(GDP)Renewing our mail-list

(May 25, 2018)

A short and simple administrative announcement ...

In common with many other organisations, we are celebrating the arrival of the EU General Data Protection Regulation (GDPR) by renewing our mailing list. We only use our mailing list for relatively infrequent communication about our blogs, research and software. We don't sell or pass on anyone's contact details.

In order to keep things simple, we are going to start from a clean slate. So, even if you had previously joined our mailing list, in this post-GDPR world, we're going to ask for you to reconfirm your desire to hear from us. If you don't do this, you won't receive mailshots from us again (but obviously can still find out what we are up to by visiting us here).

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Tags: GDPR, data protection

What's in a (file)name?

(May 14, 2018)

The upcoming EU General Data Protection Regulation places focus on the potential for personal data exposures to create a risk to the rights of natural persons. The best way to reduce such risk is to minimise the ability to identify individuals from the data you use in your analysis. Thankfully, not all data used for modelling runs the risk of identifying individuals. Group data, such as that used by Longevitas group count survival models, or the grouped death and exposure formats used within the Projections Toolkit service, are not personal data under the terms of the GDPR. Such data stands no risk of identifying individuals. However, individual data used within mortalityrating.com, and within Longevitas…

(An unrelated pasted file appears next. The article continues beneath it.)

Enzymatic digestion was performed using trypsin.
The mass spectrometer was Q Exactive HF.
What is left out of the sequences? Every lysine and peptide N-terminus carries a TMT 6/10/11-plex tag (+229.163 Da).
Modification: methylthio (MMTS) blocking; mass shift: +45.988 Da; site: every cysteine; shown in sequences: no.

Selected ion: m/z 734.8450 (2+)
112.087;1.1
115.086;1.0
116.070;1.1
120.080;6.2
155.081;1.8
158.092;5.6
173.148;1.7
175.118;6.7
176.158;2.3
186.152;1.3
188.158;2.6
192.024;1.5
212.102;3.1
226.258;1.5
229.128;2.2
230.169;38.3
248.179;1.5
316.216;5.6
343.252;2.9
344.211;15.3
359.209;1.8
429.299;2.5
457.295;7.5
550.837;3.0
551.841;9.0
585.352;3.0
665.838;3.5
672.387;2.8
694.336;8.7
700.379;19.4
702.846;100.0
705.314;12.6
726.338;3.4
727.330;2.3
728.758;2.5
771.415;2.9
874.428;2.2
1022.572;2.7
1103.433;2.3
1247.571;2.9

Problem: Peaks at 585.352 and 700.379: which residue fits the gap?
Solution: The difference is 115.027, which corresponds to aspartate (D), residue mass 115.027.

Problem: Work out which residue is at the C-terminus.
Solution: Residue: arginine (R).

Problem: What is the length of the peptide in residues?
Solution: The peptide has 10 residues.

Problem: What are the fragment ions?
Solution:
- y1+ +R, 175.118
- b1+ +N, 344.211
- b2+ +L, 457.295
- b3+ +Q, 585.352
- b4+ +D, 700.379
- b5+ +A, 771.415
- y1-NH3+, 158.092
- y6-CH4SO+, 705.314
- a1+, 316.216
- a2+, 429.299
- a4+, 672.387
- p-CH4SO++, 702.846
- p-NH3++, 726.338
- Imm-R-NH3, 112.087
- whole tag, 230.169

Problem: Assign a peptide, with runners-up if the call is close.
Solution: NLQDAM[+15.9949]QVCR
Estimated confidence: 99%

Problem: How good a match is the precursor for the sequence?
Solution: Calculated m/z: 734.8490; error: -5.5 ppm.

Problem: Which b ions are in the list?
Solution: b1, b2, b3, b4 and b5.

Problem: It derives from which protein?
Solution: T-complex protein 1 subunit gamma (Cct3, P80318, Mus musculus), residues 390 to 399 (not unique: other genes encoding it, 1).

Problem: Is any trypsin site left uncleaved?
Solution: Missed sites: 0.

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Tags: GDPR, data protection

Mortalityrating and GDPR

(Apr 18, 2018)

Previously our mortalityrating.com service processed a simple file format that included postcode, gender and date of birth alongside pension amount and commencement date for individuals in an occupational pension scheme. This combination of attributes when taken together is often capable of identifying "natural persons" in the language of the upcoming EU General Data Protection Regulation (GDPR). Some might choose to mitigate risk by deleting scheme data as soon as ratings complete. However, an alternative approach would be to perform ratings without requiring a combination of attributes that may be personally identifiable. How could such a thing be acheved?

An important observation is that a postcode…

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Tags: mortality, rating, GDPR, data protection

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